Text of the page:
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Google adds new robots tag indexifembedded

Google has a new robots tag for when you use embedded content on your pages named indexifembedded. Google said with this new tag “you can tell Google you’d still like your content indexed when it’s embedded through iframes and similar HTML tags in other pages, even when the content page has the noindex tag.”

Why we care. If you embed content on your site and want to control indexing of the content on the page, now you have more control with this new indexifembedded robots tag. Give it a try and see if it helps you with any indexing issues you may have had with pages where you embed content.

Why a new tag. Google explained that sometimes publishers want the content on the page to be indexed and sometimes not, when they embed content. This new robots tag gives you more control over communicating those wishes to Google Search.

“Theindexifembeddedtag addresses a common issue that especially affects media publishers: while they may want their content indexed when it’s embedded on third-party pages, they don’t necessarily want their media pages indexed on their own,” Google said, “Because they don’t want the media pages indexed, they currently use anoindextag in such pages. However, thenoindextag also prevents embedding the content in other pages during indexing.”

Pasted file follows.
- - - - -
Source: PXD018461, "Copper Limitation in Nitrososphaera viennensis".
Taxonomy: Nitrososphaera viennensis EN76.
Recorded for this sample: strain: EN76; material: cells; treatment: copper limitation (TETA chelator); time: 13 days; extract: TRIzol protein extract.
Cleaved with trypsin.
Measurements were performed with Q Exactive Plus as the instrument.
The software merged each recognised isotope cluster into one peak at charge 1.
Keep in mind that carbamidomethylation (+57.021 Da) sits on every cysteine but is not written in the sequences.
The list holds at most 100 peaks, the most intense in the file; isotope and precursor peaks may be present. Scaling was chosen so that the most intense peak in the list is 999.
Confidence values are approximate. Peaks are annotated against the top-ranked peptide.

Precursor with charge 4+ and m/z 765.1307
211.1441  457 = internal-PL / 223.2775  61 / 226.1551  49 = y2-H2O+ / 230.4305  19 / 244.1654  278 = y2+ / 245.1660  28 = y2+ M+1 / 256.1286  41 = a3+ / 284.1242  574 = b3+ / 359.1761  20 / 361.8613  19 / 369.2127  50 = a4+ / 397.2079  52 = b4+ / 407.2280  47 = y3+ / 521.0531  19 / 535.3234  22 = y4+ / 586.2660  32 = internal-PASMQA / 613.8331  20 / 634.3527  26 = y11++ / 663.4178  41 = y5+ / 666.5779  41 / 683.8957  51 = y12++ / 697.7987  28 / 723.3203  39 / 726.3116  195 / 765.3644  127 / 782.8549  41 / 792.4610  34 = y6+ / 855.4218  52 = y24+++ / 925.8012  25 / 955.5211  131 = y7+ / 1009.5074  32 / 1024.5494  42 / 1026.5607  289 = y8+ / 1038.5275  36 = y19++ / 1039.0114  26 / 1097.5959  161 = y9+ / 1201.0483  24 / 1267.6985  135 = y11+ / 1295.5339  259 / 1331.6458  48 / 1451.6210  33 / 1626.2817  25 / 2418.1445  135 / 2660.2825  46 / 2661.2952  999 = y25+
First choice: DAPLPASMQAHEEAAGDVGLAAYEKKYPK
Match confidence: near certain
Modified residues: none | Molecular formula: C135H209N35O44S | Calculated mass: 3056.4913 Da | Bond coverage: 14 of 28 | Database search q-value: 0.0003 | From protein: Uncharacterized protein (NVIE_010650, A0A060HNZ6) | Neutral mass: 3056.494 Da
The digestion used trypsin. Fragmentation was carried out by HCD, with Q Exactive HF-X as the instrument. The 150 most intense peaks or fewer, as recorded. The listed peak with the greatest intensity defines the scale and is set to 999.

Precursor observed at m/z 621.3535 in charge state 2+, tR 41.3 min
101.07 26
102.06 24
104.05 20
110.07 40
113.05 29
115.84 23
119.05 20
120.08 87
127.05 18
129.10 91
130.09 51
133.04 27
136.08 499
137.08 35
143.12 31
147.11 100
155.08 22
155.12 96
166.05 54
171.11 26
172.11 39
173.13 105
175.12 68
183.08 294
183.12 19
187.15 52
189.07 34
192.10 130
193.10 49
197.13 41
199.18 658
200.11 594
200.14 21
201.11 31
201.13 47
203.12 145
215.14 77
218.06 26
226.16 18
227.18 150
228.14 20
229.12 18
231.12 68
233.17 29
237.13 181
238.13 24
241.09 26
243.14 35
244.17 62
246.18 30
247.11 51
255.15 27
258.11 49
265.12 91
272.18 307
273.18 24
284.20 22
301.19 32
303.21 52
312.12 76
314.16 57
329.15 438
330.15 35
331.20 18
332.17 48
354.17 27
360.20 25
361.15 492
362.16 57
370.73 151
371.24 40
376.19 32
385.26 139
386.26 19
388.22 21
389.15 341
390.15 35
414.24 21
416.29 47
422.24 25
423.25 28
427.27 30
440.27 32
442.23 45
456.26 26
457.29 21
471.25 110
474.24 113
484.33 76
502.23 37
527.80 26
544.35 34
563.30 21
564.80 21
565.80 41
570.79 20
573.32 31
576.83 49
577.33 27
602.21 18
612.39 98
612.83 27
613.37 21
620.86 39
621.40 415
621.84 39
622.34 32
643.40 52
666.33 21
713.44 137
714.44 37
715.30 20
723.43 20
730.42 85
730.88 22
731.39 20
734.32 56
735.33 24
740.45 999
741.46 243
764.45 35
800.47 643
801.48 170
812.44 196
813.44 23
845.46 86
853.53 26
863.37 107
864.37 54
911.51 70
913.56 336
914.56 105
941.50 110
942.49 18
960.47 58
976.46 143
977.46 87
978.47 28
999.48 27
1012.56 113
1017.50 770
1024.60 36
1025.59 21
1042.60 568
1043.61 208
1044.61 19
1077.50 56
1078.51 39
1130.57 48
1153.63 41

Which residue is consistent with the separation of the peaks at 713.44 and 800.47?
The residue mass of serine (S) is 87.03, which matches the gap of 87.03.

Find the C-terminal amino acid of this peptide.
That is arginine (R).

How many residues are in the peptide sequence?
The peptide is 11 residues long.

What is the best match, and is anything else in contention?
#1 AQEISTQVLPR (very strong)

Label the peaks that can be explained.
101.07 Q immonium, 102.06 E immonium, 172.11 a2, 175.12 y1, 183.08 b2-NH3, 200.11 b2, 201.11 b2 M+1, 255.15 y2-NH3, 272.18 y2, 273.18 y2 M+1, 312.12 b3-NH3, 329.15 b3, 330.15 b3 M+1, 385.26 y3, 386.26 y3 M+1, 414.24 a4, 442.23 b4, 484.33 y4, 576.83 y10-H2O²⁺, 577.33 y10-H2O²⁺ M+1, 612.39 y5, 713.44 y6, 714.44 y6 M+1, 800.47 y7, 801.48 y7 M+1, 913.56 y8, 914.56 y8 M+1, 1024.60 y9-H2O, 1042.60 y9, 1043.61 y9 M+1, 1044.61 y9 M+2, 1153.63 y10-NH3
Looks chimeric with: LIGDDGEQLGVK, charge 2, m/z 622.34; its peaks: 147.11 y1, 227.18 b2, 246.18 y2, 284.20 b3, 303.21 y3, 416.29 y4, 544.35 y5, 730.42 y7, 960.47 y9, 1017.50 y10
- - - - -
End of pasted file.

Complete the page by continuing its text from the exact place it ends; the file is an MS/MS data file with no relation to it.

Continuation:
Noindex and indexifembedded. Google said this new indexifembedded tag works with the original noindex tag: “The new robots tag,indexifembedded, works in combination with thenoindextag only when the page withnoindexis embedded into another page through aniframeor similar HTML tag, likeobject.”

The example Google gave was ifpodcast.host.example/playpage?podcast=12345has both thenoindexandindexifembeddedtag, it means Google can embed the content hosted on that page inrecipe.site.example/my-recipes.htmlduring indexing.

Code examples. Here are code examples of how to implement it, the first is via normal meta robots tag and the second is via the x-robots implementation:

meta robots
X-Robots

Other search engines. It seems Google is the only search engine to currently support this new robots meta tag.

Why use it? I asked John Mueller of Google why would anyone use this? I am still not sure I am convinced but this is what he said:

A "common" (it's new, so there's nothing common yet :)) use-case would be widgets or embedded content, where you have a special URL for the embed that you don't want indexed, but you still want to allow the embedding page to use it for indexing. Eg, video embeds.

— šŸ„ John šŸ„ (@JohnMu) January 21, 2022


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